An Explanation of Parliamentary Prorogation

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Tuesday, September 3, 2019


To those who don’t know the news that’s coming out of the UK, here’s the lowdown. Prime Minister Boris Johnson visited Her Majesty The Queen to ask her to prorogue parliament. The Queen assented, allowing the PM to prorogue for four days.

Of course, this has sparked a massive outcry. Let’s dial it back to explain to non-Brits.

Prorogation refers to a suspension of Parliament, but it is not the same as dissolutionas it would during a general election. This is marked with a ceremony in the upper house, the House of Lords, and a speech by the Queen to outline the government’s plans for the coming time. In this case, Parliament will be prorogued for four days, allowing for the Queen’s speech to take place later in the autumn. To do this, there must be permission from the Sovereign.

Johnson is doing this to halt his opposition from preventing a No Deal Brexit or a softer leave. MPs from across the house, including those from Johnson’s Conservative Party, are opposed to a No Deal and are scrambling to find a way to prevent it. This has been tried before, but their urgency is increased due to the deadline that Johnson has set: that the UK will have left the EU on or before the 31  of October. 

Proroguing is actually extremely common in Parliament and it usually happens once a year. Due to the lack of a written constitution in the UK, there is no way of deciding the legality of it. Historical precedent makes it legal, but many would still try to challenge it in courts. As for the Queen, she could have simply refused, but her position of being seen as “above” politics would have made it difficult for her to do so.

When Parliament is not in session, it makes it very difficult for the opposition to plan debates, scrutinise legislation, or propose any new legislation. As one can imagine, Johnson’s decision has been extremely controversial.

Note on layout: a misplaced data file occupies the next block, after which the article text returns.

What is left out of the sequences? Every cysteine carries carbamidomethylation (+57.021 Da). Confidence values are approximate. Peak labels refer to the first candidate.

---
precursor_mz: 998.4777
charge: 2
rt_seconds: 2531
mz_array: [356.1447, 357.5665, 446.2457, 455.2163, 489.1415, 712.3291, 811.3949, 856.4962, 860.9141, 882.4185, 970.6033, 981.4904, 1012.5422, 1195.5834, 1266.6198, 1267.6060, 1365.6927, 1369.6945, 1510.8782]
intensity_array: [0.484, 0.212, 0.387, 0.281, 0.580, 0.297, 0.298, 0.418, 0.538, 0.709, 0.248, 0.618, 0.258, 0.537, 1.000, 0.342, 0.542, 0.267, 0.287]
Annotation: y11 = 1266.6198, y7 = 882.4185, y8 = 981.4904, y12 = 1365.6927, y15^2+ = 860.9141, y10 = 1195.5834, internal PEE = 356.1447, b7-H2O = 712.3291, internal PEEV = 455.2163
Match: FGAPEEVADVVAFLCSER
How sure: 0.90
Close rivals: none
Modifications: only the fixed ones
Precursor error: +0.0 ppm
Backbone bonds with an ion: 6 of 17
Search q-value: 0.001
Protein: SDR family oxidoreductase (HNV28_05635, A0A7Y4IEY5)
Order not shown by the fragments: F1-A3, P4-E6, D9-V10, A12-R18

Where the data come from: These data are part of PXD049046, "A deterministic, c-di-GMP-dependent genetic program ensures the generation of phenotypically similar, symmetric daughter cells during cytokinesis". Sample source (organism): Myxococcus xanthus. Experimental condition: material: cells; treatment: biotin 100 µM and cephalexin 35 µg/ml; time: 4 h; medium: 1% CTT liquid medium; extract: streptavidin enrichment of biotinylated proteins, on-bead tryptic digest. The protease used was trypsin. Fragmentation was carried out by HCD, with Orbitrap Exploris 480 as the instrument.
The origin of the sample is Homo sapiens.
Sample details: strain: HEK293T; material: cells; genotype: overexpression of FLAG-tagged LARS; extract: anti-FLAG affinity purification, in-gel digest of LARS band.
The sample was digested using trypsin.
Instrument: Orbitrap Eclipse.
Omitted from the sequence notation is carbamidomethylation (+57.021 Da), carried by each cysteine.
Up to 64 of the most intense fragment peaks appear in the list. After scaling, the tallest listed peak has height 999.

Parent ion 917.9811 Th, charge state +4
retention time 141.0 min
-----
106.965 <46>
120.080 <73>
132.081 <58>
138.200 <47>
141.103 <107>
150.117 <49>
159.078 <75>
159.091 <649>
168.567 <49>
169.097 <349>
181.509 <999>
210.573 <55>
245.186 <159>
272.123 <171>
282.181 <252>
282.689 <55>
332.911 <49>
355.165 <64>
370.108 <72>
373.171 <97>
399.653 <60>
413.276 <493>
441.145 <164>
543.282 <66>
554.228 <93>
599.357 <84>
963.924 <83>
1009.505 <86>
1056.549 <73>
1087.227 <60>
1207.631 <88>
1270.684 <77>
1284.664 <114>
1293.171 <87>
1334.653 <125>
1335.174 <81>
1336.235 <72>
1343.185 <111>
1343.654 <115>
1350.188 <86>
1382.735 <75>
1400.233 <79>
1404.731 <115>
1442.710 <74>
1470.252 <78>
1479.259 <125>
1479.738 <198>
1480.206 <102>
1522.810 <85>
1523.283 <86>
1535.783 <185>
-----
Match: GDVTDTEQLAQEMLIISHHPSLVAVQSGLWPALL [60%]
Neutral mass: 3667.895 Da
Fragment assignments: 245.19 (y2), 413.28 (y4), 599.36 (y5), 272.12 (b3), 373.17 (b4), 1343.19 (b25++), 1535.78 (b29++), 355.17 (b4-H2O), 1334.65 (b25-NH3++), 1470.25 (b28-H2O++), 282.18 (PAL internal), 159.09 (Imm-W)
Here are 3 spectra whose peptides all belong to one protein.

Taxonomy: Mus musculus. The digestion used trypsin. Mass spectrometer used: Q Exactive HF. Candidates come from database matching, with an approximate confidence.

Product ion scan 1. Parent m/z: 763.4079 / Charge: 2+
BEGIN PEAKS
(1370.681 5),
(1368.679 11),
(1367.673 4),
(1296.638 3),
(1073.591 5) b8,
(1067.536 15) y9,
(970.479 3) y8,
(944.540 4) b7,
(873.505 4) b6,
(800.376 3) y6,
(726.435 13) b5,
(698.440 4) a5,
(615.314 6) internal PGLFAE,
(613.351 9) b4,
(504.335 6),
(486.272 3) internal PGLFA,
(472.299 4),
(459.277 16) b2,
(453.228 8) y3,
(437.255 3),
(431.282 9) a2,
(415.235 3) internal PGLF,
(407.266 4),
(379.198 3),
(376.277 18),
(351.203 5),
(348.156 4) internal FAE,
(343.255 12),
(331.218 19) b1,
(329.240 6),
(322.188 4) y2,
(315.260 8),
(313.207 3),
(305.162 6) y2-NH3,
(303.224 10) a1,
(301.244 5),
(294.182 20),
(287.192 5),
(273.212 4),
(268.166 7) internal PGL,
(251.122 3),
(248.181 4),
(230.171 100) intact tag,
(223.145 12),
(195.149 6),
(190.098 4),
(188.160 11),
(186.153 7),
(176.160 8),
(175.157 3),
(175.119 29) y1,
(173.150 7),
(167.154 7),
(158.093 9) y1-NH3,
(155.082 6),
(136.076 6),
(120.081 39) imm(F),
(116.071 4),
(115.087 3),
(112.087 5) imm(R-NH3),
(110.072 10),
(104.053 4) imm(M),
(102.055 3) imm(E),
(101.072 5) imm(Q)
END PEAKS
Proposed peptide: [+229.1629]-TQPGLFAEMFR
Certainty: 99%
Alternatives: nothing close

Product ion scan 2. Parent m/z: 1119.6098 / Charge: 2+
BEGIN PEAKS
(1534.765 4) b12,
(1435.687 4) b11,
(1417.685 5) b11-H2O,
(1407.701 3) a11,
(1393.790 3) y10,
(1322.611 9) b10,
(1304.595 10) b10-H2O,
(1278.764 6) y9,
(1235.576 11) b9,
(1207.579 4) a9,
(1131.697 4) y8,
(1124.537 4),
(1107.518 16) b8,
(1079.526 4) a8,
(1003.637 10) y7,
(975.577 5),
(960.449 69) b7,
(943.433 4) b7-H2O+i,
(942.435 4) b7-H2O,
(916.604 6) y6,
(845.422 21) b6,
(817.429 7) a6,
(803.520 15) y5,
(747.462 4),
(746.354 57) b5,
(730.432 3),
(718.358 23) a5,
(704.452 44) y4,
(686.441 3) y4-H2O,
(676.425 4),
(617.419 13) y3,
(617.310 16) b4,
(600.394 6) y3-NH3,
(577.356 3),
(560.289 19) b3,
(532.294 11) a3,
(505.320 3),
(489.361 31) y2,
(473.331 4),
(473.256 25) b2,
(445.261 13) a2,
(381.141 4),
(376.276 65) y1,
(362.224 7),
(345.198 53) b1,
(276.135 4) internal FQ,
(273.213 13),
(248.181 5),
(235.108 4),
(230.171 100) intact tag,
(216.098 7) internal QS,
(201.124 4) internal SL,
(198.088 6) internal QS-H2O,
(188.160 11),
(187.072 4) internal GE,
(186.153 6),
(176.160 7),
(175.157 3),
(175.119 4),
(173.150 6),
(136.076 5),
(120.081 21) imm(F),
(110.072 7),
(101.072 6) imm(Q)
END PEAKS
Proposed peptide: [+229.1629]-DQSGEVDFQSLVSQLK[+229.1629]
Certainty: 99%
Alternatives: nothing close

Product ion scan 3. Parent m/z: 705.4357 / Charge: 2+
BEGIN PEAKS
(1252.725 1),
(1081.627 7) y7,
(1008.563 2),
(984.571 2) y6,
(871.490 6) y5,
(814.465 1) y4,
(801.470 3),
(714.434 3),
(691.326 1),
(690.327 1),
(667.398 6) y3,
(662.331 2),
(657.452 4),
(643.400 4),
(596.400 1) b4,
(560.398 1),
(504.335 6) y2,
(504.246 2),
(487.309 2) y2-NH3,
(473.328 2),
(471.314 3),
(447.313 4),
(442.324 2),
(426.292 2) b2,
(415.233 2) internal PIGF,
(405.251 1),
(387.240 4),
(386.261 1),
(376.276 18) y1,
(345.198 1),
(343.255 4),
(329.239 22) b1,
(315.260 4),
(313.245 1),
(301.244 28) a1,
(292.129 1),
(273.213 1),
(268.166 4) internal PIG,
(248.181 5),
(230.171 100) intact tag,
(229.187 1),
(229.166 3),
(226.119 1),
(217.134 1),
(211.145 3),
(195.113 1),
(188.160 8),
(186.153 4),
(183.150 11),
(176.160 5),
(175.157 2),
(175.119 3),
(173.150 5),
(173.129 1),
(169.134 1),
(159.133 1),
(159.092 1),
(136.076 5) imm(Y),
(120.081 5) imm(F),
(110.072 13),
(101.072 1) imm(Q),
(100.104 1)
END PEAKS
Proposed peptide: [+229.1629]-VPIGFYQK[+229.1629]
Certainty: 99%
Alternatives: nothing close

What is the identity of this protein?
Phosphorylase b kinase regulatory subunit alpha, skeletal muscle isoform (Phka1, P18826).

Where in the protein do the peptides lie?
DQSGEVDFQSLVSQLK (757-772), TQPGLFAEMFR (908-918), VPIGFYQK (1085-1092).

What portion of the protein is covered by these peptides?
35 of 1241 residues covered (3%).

Ardent supporters of remaining in the EU are appalled and believe they are being silenced, while leave voters are in favour; they believe their democratic decision will be implemented this way. Of course, this is not set in stone, as both sides may have differing beliefs in this case. 

The Speaker of the House of Commons, John Bercow, is furious and is likely to attempt to find a way to change this. Bercow is supposed to be politically neutral as he had to give up his party membership for the role, but he is still seen by most as an “arch-remainer.”

Unless the courts find a way to prevent prorogation, Johnson will get his four day wish. A vote of no confidence could be called (VONC), and the Opposition Leader, Jeremy Corbyn, is threatening to call one. The minority status of the government, however, ensures that it could very well passalong with the help of conservative rebels.

As October 31 draws closer, British politics is likely to reach a fever pitch. It remains to be seen as to what Parliament will choose to do and whether it is a constitutional crisis. Proroguing Parliament will happen again, and that we know for sure—it’s just a case of when.

Sarah is a student at Lancaster University in the U.K. and is a member of the Conservative Party. She writes for several conservative blogs, including her own. Her dream is to work in the White House one day (especially in a Haley administration).

The views expressed in this article are the opinion of the author and do not necessarily reflect those of Lone Conservative staff.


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About Sarah Stook

Lancaster University

Sarah is a student at Lancaster University in the U.K. and is a member of the Conservative Party. She writes for several conservative blogs, including her own. Her dream is to work in the White House one day (especially in a Haley administration).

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